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Tag Archives: VMware Chargeback Manager

Shifting from ‘Free Services for All’ to ‘Gold/Silver/Bronze Service Bands’

The art and science of leveraging VMware’s IT Business Management solution to manage demand

By: Pierre Moncassin

Here is a real-life customer challenge that I encountered at a workshop with a global pharmaceutical company. The challenge boils down to the question: How do you use tiered service offerings to manage demand in a culture where users are used to receiving only ‘gold plated’ services?

The team I met with is a central IT function delivering centralized, cloud-type services to multiple lines of business distributed globally. Each line of business tends to provision its virtual infrastructure independently, based on project-specific requirements. Many projects are business critical (or at least linked to substantial revenues), so teams tend to ask for the highest service levels offered without really thinking about lower service level alternatives. In absence of a mechanism to charge business units for their consumption, teams opt for the ‘gain’ of highest service offerings.

In the past, the IT organization tried to temper demand by standardizing its offering on a few median-specification offerings while requesting more justifications for the high-specification services. This approach encountered some success, and I believe it was going in the right direction because it shared the “pain” of higher IT costs.

However, in the absence of a use-based-on-consumption cost allocation method, their users still prefer high-end, or non-standard, configurations with a higher internal cost. And they will keep doing this as long as they experience all gain and no pain.

The solution is “simple” in principle: The IT organization needs to “share the pain” and cross-charge users according to chosen usage and service levels. But ‘simple,’ of course, does not mean ‘easy.’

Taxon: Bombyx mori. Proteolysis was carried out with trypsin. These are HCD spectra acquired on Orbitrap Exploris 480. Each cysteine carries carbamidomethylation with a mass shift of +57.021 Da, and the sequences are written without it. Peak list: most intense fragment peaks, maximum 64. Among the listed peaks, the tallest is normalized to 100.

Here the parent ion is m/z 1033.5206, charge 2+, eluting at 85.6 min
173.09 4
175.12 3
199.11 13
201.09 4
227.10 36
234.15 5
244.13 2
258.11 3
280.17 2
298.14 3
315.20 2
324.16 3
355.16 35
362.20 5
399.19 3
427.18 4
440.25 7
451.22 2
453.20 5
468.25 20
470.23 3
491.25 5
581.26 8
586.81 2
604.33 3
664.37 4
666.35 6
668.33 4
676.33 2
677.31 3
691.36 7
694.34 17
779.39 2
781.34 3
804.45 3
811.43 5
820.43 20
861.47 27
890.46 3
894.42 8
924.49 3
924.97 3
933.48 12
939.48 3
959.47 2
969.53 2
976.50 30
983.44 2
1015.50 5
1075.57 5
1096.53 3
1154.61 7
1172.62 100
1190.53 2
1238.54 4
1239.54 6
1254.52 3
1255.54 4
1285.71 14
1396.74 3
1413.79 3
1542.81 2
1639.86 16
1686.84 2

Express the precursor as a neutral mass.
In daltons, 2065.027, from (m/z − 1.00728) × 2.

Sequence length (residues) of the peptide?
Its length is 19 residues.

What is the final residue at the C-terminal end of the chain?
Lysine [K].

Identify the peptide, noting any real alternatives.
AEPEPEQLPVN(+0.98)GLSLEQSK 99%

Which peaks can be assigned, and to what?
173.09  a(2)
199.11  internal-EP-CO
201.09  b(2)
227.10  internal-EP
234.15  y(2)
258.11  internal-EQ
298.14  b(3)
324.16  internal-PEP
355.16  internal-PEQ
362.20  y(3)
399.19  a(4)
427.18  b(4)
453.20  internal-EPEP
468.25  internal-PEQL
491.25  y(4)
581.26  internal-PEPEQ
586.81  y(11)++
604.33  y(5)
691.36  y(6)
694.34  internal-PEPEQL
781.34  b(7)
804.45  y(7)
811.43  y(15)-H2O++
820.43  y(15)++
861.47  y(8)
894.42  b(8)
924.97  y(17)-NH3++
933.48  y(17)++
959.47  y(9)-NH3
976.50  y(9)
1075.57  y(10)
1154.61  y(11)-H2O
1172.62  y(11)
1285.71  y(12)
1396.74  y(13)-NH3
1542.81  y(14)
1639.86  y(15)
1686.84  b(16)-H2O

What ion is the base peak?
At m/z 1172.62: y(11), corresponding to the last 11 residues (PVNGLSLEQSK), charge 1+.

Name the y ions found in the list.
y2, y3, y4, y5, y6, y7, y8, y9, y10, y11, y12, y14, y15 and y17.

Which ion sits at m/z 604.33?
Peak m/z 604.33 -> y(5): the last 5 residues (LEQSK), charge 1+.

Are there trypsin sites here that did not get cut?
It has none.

Given the complexity of the effort and the potential pitfalls it can encounter, let’s break down the process for getting cross charging into place into three discrete steps:

Step 1 – Start with the Essential Tools: Deploy VMware’s Chargeback Manager

Okay. I said it. You need a new tool.  Spreadsheets just don’t work over the long term. VMware Chargeback Manager enables accurate metering of the cloud-based resources being used. Beyond that, it offers pre-defined cost models that make it easier for consumers to be billed according to their usage (with a range of allocation methods).

In addition, Chargeback Manager establishes a stepping stone to VMware’s IT Business Management – the comprehensive solution for managing IT budgets for the cloud. But, for now, let’s assume that you have introduced Chargeback Manager just so that each resource has a cost and an associated ‘bill of IT’ to the consumer (whether internal or external). Is that enough in itself to manage demand?

In my view, there is an implicit, but critical, additional assumption when presenting consumers with the ‘bill of IT:’ that the bill will show items that the consumers will a) clearly understand, and b) appreciate for their quality.

To compare, for example, with a restaurant service, clients would not normally expect an itemized bill showing a breakdown of heating, water rates, and raw ingredients (meat, vegetables) measured by weight. They expect to be charged by dish. But beyond accepting the costing model, they also have an implicit quality assumption. They expect that:

  1. Dishes must meet a minimum quality standard, or they will simply leave
  2. There is some link between the price offered and the quality of the dish

If these tacit assumptions about price/quality are not met, chances are that the customers will never come back (or in the case of a private cloud, move on to a public cloud provider).

Step 2 – Offer Tiered Service Categories

Similarly, charging for internal cloud-based services also needs both a well-defined ‘menu’ (i.e. a catalog of services) and a clear relationship between services and price.

In earlier blogs, we commented about the importance of standardizing cloud services and the trade-offs that this implies.